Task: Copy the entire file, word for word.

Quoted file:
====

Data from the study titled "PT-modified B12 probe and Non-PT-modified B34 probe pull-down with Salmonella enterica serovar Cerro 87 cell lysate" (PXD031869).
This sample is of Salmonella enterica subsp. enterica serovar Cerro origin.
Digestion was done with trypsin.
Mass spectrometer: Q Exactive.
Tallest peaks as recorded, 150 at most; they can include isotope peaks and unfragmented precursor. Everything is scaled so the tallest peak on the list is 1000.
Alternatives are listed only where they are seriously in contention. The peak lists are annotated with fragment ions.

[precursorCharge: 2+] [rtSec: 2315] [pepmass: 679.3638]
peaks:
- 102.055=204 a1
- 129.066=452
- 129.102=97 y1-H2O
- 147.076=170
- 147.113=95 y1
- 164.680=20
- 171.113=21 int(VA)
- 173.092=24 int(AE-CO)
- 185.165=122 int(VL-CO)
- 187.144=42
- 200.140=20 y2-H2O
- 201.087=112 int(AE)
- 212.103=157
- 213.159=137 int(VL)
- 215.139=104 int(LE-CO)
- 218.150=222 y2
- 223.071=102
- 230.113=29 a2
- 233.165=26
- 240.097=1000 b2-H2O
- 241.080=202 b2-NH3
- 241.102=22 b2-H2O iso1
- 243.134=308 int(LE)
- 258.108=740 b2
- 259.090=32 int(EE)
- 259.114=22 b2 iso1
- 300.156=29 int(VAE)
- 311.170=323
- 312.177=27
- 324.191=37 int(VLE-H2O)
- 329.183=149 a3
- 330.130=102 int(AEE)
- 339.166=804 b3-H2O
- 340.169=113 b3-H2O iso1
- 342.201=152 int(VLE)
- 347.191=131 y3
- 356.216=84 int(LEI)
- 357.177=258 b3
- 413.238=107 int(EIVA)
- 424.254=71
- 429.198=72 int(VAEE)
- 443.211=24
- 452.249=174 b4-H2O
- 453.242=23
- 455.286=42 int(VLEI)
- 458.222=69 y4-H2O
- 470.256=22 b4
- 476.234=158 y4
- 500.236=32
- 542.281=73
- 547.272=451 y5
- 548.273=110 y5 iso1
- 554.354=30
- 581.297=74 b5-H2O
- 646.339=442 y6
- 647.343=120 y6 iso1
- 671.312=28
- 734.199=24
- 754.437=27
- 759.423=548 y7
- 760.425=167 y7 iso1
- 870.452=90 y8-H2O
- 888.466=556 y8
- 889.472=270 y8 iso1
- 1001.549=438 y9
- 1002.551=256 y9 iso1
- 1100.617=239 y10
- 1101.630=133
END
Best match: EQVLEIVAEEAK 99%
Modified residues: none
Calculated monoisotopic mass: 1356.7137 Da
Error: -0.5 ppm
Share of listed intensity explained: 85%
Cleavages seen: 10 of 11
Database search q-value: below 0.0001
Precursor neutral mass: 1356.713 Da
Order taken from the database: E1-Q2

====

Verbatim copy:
Data from the study titled "PT-modified B12 probe and Non-PT-modified B34 probe pull-down with Salmonella enterica serovar Cerro 87 cell lysate" (PXD031869).
This sample is of Salmonella enterica subsp. enterica serovar Cerro origin.
Digestion was done with trypsin.
Mass spectrometer: Q Exactive.
Tallest peaks as recorded, 150 at most; they can include isotope peaks and unfragmented precursor. Everything is scaled so the tallest peak on the list is 1000.
Alternatives are listed only where they are seriously in contention. The peak lists are annotated with fragment ions.

[precursorCharge: 2+] [rtSec: 2315] [pepmass: 679.3638]
peaks:
- 102.055=204 a1
- 129.066=452
- 129.102=97 y1-H2O
- 147.076=170
- 147.113=95 y1
- 164.680=20
- 171.113=21 int(VA)
- 173.092=24 int(AE-CO)
- 185.165=122 int(VL-CO)
- 187.144=42
- 200.140=20 y2-H2O
- 201.087=112 int(AE)
- 212.103=157
- 213.159=137 int(VL)
- 215.139=104 int(LE-CO)
- 218.150=222 y2
- 223.071=102
- 230.113=29 a2
- 233.165=26
- 240.097=1000 b2-H2O
- 241.080=202 b2-NH3
- 241.102=22 b2-H2O iso1
- 243.134=308 int(LE)
- 258.108=740 b2
- 259.090=32 int(EE)
- 259.114=22 b2 iso1
- 300.156=29 int(VAE)
- 311.170=323
- 312.177=27
- 324.191=37 int(VLE-H2O)
- 329.183=149 a3
- 330.130=102 int(AEE)
- 339.166=804 b3-H2O
- 340.169=113 b3-H2O iso1
- 342.201=152 int(VLE)
- 347.191=131 y3
- 356.216=84 int(LEI)
- 357.177=258 b3
- 413.238=107 int(EIVA)
- 424.254=71
- 429.198=72 int(VAEE)
- 443.211=24
- 452.249=174 b4-H2O
- 453.242=23
- 455.286=42 int(VLEI)
- 458.222=69 y4-H2O
- 470.256=22 b4
- 476.234=158 y4
- 500.236=32
- 542.281=73
- 547.272=451 y5
- 548.273=110 y5 iso1
- 554.354=30
- 581.297=74 b5-H2O
- 646.339=442 y6
- 647.343=120 y6 iso1
- 671.312=28
- 734.199=24
- 754.437=27
- 759.423=548 y7
- 760.425=167 y7 iso1
- 870.452=90 y8-H2O
- 888.466=556 y8
- 889.472=270 y8 iso1
- 1001.549=438 y9
- 1002.551=256 y9 iso1
- 1100.617=239 y10
- 1101.630=133
END
Best match: EQVLEIVAEEAK 99%
Modified residues: none
Calculated monoisotopic mass: 1356.7137 Da
Error: -0.5 ppm
Share of listed intensity explained: 85%
Cleavages seen: 10 of 11
Database search q-value: below 0.0001
Precursor neutral mass: 1356.713 Da
Order taken from the database: E1-Q2